What is biogeography? The International Biogeography Society says it promotes "the study of patterns and processes in the geography of nature," which means….uh…nature and geography. That's like, Google Earth, right?
Let's break it down so it makes more sense. Bio means "life," geo means "Earth," and "graphy" means a descriptive science. Put it back together and biogeography means a descriptive science about life on Earth. Basically, it's where stuff lives and why. Biogeography looks at the distribution of organisms around Earth, and through time. You might not be a winner of the National Geography Bee, but you can still understand (and be good at) biogeography.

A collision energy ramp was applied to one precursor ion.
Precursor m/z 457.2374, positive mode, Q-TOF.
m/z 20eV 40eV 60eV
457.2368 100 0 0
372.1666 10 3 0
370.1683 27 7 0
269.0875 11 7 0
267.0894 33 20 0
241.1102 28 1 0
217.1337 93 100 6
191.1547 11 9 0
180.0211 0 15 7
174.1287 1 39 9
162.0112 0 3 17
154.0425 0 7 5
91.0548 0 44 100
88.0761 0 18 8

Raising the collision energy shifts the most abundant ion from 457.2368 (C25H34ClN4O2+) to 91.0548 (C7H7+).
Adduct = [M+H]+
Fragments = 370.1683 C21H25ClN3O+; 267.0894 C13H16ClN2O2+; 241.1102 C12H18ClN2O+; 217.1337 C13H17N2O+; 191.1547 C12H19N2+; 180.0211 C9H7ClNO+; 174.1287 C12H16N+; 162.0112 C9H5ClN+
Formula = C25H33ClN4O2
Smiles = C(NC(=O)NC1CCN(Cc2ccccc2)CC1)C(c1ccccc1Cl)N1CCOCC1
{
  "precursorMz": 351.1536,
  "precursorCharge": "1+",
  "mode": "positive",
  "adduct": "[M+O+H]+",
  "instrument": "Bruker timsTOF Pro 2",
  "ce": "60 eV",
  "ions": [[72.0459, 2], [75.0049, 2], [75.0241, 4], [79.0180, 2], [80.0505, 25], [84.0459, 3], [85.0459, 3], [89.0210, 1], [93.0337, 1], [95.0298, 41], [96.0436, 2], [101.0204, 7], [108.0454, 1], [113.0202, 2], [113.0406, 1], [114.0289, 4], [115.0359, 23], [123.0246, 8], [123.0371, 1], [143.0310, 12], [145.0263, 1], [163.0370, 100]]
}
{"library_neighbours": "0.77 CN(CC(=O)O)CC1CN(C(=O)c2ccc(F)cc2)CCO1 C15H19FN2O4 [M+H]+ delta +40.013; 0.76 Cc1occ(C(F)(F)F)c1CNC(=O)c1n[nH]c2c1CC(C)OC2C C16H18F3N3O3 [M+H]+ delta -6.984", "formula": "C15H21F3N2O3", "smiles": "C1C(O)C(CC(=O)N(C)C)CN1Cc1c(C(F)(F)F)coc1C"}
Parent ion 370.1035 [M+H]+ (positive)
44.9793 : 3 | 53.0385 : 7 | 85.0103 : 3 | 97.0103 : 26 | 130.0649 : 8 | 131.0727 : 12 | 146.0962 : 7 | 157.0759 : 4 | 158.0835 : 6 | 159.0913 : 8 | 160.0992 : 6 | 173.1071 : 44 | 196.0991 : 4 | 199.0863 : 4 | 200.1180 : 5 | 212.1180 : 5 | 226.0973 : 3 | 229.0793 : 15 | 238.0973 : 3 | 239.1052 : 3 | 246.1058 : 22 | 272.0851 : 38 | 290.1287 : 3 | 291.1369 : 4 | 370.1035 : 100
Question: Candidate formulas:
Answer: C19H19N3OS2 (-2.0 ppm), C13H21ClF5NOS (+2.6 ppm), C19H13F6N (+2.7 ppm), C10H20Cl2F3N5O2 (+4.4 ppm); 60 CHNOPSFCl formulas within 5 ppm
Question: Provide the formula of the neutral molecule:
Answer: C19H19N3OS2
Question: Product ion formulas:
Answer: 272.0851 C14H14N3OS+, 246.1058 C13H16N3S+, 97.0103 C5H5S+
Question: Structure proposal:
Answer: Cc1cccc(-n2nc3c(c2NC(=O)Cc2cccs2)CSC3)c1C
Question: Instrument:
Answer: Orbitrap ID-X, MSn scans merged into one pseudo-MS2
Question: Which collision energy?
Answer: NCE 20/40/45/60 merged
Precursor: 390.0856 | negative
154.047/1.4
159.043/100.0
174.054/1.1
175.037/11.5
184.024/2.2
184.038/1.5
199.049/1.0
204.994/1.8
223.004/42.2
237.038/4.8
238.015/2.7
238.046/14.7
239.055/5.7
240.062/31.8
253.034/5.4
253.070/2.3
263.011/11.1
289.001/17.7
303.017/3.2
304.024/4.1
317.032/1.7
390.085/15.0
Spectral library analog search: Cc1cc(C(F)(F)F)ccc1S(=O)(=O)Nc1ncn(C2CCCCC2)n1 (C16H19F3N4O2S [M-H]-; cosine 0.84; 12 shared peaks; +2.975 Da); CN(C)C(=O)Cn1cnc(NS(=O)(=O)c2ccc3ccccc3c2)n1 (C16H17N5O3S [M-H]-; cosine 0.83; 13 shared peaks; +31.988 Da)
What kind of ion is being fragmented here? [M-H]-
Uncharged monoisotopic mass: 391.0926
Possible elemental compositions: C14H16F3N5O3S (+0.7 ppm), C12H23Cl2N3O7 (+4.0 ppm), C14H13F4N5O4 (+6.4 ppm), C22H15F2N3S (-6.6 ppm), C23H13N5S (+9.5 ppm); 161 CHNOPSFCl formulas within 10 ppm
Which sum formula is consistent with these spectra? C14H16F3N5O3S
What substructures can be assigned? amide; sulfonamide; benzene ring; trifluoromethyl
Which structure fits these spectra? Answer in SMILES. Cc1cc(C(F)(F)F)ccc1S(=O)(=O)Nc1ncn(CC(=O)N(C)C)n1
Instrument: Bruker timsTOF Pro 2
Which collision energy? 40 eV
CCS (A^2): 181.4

Biogeography is similar to ecology because it explores the relationship between biota, or living organisms, and abiotic factors, aka the non-living environment. Like geography, it takes into account the physical factors that make a place what it is. Wind, water, temperature and soil are all abiotic factors that influence where living things can exist.
Biogeography tells us why lemurs only live in Madagascar, and why penguins live at the South Pole, but not the North Pole. It deals with the history of the continents, the changing climate of those elusive continents, and how it all shaped life on Earth.